JUST IN: Brown Wants More Data to Support Cuts to Legacy Systems

By Jon Harper
Gen. Charles “CQ” Brown Jr.

Air Force photo

Air Force Chief of Staff Gen. Charles “CQ” Brown Jr. wants to be armed with more data to support his push for Congress and other stakeholders to cut legacy systems.

The service’s top officer has called for changes in force structure to bolster future readiness against advanced adversaries such as China, which Pentagon leaders have identified as the “pacing threat” that the U.S. military needs to address. The need for such reforms is part of Brown’s strategic vision rolled out last year called “Accelerate Change or Lose.”

Speaking Feb. 24 at the Air Force Association’s virtual Aerospace Warfare Symposium, Brown said he isn’t necessarily looking to get rid of systems simply because they have been in the fleet for a long time, noting that the military plans to continue flying B-52 Stratofortress bombers — some of which have been in service since the 1960s.

“Typically when you say ‘legacy,’ your first mindset is old, right?” Brown said when asked about plans to cut legacy platforms. “I really think about it from a capability perspective. Is that capability going to be relevant today, relevant tomorrow? And if it's not going to be relevant tomorrow or it's going to be, you know, overly expensive to make it relevant for tomorrow” it needs to be retired.

“This is where I think data and analysis is important,” he added. “Because at some point I have to go defend that answer” about what capabilities are needed — or not needed — to officials who make decisions about program funding.

Brown declined to identify which systems might be on the chopping block.

“If I came in with, you know, a big knife and started slashing things I think I'd probably mess it up by myself, which is why I really want to have the analysis to do that,” he said. “This is something we’ve got to do better and be able to articulate that as we engage with all of our key stakeholders internal to the Air Force, inside of the Pentagon, with our congressional members and staffs, and then also with our industry partners as well.”

Wargames will yield valuable insights to drive decisions about what the future force should look like, he noted.

Brown has also directed a review of the service’s tactical aircraft portfolio to help determine the right force mix. That study, to be conducted in the next few months, is expected to affect budget proposals for fiscal year 2023 and beyond.

Brown also wants to develop a new “force presentation model” that will help project future readiness.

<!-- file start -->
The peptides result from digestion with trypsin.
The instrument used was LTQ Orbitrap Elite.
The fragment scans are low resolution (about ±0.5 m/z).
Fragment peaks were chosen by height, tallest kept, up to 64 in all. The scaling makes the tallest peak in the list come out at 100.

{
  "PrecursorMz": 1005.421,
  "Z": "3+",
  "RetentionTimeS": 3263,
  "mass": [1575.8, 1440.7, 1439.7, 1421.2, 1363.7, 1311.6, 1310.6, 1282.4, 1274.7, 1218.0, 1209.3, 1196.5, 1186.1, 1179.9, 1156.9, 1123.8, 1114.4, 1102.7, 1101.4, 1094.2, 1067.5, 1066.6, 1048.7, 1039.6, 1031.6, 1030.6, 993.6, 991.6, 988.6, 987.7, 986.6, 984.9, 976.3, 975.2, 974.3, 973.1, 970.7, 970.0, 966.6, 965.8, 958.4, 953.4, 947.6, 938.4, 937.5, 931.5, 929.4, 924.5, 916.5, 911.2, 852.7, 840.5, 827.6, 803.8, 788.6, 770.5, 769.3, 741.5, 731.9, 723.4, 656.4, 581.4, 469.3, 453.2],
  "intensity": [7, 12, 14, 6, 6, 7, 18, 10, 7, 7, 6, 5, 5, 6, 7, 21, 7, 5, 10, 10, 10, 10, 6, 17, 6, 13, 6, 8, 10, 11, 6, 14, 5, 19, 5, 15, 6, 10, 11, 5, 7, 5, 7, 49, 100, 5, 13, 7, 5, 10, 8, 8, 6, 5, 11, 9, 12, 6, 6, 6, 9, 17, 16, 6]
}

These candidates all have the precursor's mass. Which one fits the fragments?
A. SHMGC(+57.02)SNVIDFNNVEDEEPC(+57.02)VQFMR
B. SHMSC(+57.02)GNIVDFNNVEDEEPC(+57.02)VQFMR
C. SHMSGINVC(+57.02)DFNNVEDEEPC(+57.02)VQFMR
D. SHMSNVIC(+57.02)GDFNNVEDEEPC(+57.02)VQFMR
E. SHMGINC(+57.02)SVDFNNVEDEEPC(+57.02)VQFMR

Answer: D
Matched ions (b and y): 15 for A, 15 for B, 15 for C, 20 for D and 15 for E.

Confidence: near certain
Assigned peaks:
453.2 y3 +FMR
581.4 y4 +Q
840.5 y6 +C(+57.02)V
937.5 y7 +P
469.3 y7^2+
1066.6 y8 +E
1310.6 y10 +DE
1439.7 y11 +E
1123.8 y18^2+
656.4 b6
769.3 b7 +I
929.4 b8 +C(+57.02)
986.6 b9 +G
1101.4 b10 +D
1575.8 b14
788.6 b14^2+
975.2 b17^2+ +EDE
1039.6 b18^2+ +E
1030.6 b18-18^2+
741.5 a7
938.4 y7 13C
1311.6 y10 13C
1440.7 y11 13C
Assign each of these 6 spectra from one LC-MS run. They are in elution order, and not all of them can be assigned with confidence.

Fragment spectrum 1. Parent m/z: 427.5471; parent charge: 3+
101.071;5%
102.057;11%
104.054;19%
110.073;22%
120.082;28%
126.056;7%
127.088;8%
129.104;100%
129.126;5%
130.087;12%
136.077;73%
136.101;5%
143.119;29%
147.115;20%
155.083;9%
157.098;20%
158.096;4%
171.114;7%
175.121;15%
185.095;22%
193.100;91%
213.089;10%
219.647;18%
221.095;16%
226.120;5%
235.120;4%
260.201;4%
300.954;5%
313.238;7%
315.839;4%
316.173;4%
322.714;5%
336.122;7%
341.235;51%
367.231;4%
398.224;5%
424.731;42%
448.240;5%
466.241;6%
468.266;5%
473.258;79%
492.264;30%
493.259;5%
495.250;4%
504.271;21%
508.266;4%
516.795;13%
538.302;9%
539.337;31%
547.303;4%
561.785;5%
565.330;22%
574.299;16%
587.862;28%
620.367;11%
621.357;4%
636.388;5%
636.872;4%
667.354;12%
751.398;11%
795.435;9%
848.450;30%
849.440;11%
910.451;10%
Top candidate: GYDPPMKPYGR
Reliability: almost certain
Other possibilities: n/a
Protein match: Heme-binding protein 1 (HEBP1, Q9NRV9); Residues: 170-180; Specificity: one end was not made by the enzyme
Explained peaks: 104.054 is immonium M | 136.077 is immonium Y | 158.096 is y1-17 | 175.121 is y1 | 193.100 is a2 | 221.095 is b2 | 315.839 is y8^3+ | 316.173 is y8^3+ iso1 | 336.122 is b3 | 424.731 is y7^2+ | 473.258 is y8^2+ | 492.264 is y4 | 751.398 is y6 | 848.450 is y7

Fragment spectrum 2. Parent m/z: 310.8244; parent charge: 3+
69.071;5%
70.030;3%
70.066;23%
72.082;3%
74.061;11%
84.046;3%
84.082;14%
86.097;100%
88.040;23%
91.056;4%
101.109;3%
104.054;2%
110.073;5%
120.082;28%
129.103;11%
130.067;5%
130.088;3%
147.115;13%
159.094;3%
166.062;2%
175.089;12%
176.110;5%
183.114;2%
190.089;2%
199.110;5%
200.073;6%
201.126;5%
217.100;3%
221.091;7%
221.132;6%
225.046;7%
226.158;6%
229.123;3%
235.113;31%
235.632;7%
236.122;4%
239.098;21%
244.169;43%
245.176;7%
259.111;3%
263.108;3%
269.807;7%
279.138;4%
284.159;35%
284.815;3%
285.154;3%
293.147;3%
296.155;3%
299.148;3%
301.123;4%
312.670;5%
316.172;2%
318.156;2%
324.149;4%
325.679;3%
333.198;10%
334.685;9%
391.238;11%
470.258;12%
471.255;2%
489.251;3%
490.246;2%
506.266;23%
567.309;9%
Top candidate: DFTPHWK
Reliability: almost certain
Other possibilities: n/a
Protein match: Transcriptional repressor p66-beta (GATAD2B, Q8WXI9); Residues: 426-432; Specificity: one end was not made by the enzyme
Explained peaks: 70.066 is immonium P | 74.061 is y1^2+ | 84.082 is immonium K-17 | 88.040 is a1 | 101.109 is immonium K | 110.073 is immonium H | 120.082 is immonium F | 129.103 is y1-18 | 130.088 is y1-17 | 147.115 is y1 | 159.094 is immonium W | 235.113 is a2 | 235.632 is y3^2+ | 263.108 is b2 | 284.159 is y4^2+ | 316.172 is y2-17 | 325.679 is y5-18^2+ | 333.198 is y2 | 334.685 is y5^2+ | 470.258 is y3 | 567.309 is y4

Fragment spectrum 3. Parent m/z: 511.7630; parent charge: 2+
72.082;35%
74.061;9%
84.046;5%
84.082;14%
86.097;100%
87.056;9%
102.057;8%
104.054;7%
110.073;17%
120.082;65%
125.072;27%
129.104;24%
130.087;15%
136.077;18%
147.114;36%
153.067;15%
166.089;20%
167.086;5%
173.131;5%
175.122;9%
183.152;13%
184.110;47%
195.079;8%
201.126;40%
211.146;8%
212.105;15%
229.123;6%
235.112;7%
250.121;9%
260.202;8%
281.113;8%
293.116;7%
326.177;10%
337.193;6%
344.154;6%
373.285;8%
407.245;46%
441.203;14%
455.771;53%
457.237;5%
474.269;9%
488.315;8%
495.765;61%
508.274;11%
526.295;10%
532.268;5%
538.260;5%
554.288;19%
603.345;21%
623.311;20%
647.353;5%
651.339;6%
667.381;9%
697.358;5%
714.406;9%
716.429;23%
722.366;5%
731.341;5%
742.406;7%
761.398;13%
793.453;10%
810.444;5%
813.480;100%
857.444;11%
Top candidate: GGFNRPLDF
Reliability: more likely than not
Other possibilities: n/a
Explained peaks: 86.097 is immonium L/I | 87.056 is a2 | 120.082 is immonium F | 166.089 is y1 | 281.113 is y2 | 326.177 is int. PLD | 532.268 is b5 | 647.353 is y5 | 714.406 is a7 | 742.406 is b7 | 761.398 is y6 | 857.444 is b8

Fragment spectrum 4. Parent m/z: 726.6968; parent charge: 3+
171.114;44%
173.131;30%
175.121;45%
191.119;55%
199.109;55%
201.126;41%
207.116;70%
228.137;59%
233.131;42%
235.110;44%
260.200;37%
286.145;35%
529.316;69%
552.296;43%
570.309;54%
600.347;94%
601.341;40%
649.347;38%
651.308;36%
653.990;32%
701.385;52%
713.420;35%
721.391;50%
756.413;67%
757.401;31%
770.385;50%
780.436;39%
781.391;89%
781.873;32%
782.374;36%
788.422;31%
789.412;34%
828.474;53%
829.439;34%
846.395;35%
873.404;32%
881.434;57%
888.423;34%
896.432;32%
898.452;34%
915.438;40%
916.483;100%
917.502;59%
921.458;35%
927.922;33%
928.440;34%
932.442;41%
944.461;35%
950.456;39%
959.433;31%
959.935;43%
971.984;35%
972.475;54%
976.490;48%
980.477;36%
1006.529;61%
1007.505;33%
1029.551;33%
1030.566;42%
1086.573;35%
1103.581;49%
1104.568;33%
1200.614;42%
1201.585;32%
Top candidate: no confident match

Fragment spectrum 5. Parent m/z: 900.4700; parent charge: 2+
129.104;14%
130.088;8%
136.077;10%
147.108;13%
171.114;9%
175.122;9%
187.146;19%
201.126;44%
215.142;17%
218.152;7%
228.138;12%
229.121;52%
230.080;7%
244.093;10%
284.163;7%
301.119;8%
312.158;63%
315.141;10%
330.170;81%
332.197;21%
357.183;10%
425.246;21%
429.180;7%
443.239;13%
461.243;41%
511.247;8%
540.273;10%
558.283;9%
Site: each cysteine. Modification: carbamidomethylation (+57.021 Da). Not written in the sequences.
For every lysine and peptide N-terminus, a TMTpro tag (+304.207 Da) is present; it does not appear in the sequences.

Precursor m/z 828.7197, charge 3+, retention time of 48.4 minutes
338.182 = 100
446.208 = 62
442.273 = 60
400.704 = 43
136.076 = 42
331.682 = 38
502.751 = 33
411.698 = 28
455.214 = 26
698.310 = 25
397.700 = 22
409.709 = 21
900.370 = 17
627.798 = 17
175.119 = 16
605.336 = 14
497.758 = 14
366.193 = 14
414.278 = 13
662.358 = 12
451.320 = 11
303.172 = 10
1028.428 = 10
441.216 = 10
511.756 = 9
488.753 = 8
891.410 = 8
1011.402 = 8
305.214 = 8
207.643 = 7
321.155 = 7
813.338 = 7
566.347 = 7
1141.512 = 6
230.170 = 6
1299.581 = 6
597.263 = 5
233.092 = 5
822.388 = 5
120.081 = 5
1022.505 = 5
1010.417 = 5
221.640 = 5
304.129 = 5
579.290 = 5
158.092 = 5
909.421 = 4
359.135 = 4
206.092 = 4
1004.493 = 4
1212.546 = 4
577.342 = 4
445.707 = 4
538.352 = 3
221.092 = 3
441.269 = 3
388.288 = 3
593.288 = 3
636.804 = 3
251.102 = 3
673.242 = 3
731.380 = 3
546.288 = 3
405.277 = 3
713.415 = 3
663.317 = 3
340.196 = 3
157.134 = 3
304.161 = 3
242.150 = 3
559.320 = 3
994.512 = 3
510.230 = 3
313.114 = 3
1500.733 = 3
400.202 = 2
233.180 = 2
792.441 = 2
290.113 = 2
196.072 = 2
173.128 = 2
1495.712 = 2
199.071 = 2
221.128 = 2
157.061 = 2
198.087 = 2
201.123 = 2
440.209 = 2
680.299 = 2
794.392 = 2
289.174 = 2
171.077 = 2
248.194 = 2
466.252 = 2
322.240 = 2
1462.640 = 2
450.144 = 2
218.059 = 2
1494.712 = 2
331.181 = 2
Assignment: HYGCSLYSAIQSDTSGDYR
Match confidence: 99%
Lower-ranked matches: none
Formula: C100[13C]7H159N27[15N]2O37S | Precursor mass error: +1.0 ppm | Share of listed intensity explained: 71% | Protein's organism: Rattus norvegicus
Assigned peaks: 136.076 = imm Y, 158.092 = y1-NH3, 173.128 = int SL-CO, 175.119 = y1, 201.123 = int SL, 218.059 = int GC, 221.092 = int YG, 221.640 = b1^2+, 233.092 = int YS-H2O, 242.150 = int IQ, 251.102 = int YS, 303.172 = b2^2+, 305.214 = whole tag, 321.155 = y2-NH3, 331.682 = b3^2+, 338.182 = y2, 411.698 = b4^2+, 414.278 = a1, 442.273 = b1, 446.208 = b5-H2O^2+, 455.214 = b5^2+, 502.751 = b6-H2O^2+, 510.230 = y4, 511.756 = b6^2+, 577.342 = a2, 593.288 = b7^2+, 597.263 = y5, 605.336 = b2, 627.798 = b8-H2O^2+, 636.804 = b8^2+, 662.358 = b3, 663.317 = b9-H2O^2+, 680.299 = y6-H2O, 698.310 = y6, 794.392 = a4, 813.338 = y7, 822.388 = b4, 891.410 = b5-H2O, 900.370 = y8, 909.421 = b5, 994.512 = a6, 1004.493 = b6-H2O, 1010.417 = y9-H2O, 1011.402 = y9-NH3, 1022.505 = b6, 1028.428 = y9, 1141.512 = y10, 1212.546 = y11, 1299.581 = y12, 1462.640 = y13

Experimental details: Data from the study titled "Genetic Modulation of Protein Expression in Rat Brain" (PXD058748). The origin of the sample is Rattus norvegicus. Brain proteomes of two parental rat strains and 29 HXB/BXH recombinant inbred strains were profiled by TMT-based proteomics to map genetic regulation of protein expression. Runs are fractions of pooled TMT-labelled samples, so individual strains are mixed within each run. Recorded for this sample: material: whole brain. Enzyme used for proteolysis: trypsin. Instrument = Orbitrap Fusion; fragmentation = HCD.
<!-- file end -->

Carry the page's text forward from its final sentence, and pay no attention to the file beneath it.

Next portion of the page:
“Right now, we have a hard time as an Air Force articulating, you know, our near term [and] our longer term readiness and how it impacts modernization,” he said. “By having a force generation [or] force presentation model it’s … much easier for us to articulate that and show the impacts” of deployments.

Brown could face major headwinds on Capitol Hill in his push to cut legacy systems, said defense analyst Mackenzie Eaglen, a fellow at the American Enterprise Institute think tank.

“Your predecessors have tried valiantly to free up more dollars for modernization by divesting or retiring or truncating programs or existing fleets and inventories,” she said during the discussion with Brown. “There were no dollars freed. And so I encourage you to keep tilting at this windmill, but … it has been tried with some mixed success.”

A notable example of lawmakers shooting down Air Force efforts to jettison legacy systems and reinvest savings in modernization, is their repeated refusal to allow the service to retire the A-10 Thunderbolt II, a close-air support platform nicknamed the “Warthog.”

But Brown said he sees opportunities ahead to make his case for divestments.

“Part of the opportunity is how we engage,” he said. “I'm pretty open and transparent and really wanting to engage with our members in Congress and their staff much earlier in the process than I think we have in the past.”

Brown said he had three meetings lasting several hours with congressional delegations over just the past week.

The Air Force can make force structure proposals but ultimately Congress has the power of the purse.

“I can make a decision on my level, but it's got six or seven different layers before it actually becomes the decision when it comes out in the [National Defense Authorization Act] and the appropriations bill,” he noted.

Brown can help the service make its case by providing information about “the forks in the road” and discussing the modernization challenges that need to be addressed, he said.

However, a significant challenge in discussing these issues is classification levels. The Air Force has more classified programs than any other service, Brown said.

“How do we, one, get classified briefs to members and staff, but also simplify some of that so you can bring it down a classification level or two, so they can talk about it more broadly and … in an unclassified forum?” he said. “The more we do that, that builds the confidence that we have a plan — and it's executable — that we can work on together.”

Topics: Air Force News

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